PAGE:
Nearly 20 years ago I walked down the red carpet at the BAFTAs wearing a short strapless blue dress. I was 39, hosting lots of prime time shows, had two young children, and feeling healthy and happy.
The newspaper headlines the following day, however, screamed otherwise. I was described as ‘mutton dressed as lamb’; columnists made barbed comments about my dress and debated whether it was appropriate for a woman my age to wear a dress that showed her knees.
There were even TV shows about it, the same dress flown in from Paris for a Kilroy show. The debate raged for months. Was I hurt by this furore?
British television personality Carol Vorderman (pictured) said she was described as ‘mutton dresses as lamb’ after she attended the BAFTAs in a strapless blue dress 20 years ago
Not really — more bemused that my choice of clothing had created such ridiculous comments. If I had my time again, I’d wear that blue dress in a heartbeat, but then I’ve always loved a bit of mischief.
Fast forward to this year’s BAFTAs and can you imagine a similar brouhaha over a pair of 39-year-old kneecaps being on display? In this post-#MeToo era, someone making the kind of ageist comments I had to put up with would be laughed out of the room, or laughed at.
And quite rightly too. I believe society is getting better — at stamping out casual sexism, at challenging racism. And it’s starting to wake up to the fact that ageism is utterly unacceptable, too.
It exists, of course. I’m the ambassador for a campaign by SunLife that shines a spotlight on ageism and how much it upsets older people. As part of that we’ve produced a report that features some of the stock phrases people in this age bracket object to.
Carol said she would wear the blue dress (pictured) again in a heartbeat, despite the debate over her outfit which ‘raged on for months’
The connotations are universally negative: words like ‘grumpy’ and ‘bitter’ are rife while ‘over the hill’ and ‘past it’ seem to weaponise everyday language and turn it against people whose only crime is to turn 50 and still be alive.
I’m 58, and the only hill I’m over is the one I hiked last weekend. Past it? Past what?
In another 20 years using that kind of language to denigrate older people will, I’m certain, have been banished from society altogether. But I want us all to speed up that process so ageism gets flushed down the same toilet that’s disposing of sexism.
Ageism feels like a final taboo, and while I shrug off the negative comments that have been slung my way, our research shows that two-thirds of people over 50 find it harder to laugh them off; indeed, they say they find them deeply hurtful. How awful that people should feel bullied for having the audacity to keep on living beyond their forties.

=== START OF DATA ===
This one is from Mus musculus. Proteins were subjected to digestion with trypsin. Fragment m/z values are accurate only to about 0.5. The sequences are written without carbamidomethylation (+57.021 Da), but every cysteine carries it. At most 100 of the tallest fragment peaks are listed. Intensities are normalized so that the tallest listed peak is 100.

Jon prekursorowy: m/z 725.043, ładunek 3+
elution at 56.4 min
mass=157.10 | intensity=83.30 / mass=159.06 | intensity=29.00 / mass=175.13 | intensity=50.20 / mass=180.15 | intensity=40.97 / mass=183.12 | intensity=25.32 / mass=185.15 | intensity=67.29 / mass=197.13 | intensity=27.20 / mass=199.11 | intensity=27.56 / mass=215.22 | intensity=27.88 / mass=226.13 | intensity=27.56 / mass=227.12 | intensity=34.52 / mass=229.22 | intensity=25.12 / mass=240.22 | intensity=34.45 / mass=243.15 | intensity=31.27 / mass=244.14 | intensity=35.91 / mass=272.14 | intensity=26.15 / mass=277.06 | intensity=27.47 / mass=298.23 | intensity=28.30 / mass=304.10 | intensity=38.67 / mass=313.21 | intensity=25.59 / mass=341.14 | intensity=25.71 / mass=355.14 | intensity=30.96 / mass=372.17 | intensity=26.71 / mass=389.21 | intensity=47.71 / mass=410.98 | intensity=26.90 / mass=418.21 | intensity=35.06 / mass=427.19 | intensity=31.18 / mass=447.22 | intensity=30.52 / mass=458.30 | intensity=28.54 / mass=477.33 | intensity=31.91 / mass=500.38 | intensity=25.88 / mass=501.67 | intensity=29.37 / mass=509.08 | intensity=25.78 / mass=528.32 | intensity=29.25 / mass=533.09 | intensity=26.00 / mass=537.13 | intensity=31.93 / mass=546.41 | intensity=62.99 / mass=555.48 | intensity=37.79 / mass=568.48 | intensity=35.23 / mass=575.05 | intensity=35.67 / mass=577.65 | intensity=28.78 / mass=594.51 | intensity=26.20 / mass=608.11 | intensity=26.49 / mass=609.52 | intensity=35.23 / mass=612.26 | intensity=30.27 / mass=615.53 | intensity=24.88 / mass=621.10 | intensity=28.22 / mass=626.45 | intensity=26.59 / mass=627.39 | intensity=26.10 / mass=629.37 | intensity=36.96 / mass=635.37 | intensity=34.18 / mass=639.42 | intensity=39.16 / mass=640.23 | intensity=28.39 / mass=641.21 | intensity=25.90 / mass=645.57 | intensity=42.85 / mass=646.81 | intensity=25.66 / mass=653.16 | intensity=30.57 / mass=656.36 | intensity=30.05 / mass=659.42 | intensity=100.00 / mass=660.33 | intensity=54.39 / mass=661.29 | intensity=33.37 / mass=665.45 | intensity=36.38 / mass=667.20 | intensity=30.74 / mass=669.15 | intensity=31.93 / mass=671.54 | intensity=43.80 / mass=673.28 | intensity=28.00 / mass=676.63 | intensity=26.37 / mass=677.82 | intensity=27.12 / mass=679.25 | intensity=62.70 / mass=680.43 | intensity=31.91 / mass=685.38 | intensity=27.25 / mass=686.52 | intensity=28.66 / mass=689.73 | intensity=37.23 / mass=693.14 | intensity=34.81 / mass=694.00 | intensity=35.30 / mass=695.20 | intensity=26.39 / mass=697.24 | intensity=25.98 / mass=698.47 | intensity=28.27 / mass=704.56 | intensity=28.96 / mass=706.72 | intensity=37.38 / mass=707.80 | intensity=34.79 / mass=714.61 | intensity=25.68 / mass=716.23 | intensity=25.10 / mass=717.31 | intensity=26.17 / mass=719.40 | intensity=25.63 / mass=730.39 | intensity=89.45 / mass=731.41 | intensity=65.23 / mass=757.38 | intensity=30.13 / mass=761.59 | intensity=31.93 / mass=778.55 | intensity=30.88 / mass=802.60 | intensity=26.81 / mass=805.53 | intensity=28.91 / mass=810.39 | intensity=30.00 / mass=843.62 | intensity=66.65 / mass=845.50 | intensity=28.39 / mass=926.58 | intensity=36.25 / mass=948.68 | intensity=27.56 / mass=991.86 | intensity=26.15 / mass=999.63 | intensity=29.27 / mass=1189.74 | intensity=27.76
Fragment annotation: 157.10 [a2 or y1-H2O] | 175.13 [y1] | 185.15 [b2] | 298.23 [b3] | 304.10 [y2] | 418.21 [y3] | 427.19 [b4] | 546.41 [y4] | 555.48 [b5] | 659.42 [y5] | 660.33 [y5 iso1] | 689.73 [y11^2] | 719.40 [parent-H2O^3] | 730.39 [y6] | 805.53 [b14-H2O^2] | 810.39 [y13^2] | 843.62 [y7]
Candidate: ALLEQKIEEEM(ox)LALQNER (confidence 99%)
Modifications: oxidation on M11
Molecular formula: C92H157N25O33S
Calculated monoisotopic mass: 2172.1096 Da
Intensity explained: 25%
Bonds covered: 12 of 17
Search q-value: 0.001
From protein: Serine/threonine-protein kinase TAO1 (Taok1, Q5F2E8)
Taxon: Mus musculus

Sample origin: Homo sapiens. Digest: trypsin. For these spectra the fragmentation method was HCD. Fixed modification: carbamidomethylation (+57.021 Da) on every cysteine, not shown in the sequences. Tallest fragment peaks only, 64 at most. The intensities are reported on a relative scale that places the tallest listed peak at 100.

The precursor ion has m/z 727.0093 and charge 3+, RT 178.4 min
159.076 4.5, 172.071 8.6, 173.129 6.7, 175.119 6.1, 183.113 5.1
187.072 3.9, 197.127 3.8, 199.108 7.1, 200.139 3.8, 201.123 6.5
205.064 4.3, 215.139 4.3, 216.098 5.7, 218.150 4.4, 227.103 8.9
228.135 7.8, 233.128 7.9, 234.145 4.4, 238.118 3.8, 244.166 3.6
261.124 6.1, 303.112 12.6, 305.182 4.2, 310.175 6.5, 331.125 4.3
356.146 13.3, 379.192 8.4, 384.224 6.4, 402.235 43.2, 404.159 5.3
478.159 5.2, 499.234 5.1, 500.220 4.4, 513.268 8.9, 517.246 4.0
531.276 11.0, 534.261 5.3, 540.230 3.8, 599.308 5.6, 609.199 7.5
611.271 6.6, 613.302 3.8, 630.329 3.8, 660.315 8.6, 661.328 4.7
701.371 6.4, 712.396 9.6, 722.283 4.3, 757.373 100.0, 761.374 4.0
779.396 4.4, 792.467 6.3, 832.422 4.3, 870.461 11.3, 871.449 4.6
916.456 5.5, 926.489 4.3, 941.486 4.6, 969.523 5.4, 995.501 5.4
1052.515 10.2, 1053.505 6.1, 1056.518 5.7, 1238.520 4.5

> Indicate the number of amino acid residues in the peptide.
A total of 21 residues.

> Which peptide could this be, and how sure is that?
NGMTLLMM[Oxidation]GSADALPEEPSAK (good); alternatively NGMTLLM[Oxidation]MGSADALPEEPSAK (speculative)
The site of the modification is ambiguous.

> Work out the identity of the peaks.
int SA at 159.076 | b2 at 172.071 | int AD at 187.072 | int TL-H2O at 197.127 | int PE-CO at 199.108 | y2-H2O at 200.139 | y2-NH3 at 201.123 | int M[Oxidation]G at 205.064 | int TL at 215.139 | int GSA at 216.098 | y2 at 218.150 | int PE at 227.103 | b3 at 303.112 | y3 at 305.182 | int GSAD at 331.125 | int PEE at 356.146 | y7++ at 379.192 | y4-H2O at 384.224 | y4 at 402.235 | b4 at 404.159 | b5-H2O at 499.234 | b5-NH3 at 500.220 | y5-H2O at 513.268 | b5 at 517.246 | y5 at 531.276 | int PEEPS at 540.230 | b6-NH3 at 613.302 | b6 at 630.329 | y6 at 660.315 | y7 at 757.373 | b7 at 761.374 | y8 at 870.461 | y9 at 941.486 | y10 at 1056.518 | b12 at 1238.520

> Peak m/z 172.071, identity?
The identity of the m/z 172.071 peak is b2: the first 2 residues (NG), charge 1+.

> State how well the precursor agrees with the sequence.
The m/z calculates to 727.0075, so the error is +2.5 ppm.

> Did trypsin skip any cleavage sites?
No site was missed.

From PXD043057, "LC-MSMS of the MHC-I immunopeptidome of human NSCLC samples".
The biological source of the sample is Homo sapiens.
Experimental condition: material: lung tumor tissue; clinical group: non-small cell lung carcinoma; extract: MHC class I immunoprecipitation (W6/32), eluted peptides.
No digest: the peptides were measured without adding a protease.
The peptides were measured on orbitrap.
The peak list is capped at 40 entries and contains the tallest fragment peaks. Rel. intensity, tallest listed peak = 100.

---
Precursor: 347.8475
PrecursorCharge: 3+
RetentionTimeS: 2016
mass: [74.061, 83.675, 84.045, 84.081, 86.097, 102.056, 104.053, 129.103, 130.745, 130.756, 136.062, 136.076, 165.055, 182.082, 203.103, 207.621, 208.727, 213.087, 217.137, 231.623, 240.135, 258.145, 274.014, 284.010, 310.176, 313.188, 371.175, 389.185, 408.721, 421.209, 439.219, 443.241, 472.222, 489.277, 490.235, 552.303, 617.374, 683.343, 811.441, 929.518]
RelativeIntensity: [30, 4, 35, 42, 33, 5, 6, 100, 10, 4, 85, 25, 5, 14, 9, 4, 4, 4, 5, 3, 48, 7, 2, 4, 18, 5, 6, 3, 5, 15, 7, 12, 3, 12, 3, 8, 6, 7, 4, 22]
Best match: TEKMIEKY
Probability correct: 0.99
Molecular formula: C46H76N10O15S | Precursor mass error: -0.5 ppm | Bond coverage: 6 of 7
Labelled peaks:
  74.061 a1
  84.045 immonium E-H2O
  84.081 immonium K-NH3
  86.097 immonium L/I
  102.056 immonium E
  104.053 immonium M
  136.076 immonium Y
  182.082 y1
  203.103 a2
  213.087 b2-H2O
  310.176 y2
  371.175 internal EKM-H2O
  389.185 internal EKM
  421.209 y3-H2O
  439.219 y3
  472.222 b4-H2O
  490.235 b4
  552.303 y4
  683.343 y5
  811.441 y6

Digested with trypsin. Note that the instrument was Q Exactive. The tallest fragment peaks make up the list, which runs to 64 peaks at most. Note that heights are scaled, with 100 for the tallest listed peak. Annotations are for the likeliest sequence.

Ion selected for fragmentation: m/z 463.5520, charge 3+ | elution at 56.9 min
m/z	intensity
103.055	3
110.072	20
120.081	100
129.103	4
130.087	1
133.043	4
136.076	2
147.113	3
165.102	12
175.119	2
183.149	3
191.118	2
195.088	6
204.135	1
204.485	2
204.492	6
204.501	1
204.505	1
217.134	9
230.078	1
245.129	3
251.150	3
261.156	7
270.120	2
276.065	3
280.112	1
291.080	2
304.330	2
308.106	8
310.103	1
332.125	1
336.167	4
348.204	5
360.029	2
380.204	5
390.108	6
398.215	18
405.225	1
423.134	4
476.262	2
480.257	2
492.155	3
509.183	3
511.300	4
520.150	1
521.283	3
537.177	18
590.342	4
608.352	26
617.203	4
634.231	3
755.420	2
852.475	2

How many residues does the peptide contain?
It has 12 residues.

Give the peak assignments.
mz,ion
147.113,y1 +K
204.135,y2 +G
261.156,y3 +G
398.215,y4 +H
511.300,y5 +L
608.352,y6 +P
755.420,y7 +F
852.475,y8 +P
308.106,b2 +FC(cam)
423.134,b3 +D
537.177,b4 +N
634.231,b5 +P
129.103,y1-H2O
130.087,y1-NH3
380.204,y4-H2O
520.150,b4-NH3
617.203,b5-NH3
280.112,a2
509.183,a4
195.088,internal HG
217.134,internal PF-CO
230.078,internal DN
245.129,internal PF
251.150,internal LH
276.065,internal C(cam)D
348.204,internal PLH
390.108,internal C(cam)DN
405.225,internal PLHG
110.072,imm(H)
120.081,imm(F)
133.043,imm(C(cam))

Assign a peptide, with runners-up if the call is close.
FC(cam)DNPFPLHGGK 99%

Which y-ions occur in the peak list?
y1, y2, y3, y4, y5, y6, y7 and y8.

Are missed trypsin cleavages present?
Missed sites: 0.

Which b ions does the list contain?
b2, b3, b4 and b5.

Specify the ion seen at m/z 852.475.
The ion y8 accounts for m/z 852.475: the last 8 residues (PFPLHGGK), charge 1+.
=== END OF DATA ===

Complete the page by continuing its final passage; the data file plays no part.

And here’s the thing about getting older — it happens to us all. At least, deep down, we hope it does. Because let’s be clear, the alternative is an early death.
So let’s laugh at the idiots who use ageist remarks as some form of bullying. They are simply stupid. I make no secret of the fact that I date men who are younger than me. Big deal.
But I also have ‘special friends’ who are around my age, too. The one thing all my friends have in common, ‘special’ or otherwise, is that we like people for their spirit and attitudes and laughter, not what it says on their birth certificates. I don’t like the ’50 is the new 30′ business. It isn’t and it isn’t trying to be… 50 is the new 50 without apology.
The presenter (pictured in May) is now an ambassador for a campaign by SunLife that ‘shines a spotlight on ageism and how much it upsets older people’
I believe the only thing that matters about a person is their spirit. Do you want to spend time around that person or not? Are they ‘ drains’ or ‘ radiators’? Drop the ‘drains’, whatever their age.
My 50s have been simply the best decade of my life so far. I couldn’t be happier. I belly laugh, love hiking in the mountains or on the coastal paths of Wales, party hard, work less hard, see only people I want to see, don’t worry about competition or what everyone else is thinking. I’m old enough to know who I am and what I love, and I fully indulge.
There are two mottos I live by.
The first is to appreciate that whoever we are, be that royalty, billionaires or someone living a more straitened lifestyle, ‘there’s only one currency we all share and that’s time’ — so spend it wisely. I say yes to everything that seems fun or exciting and no to the things that will steal time away from me with little joy, ugh.
The second motto I say to myself and my buddies is: ‘You’re a long time dead.’
So, if you want to wear a dress that shows off your knees, whatever your age, if you feel good in it then my advice would be, put on a beaming smile and strut your stuff without apology.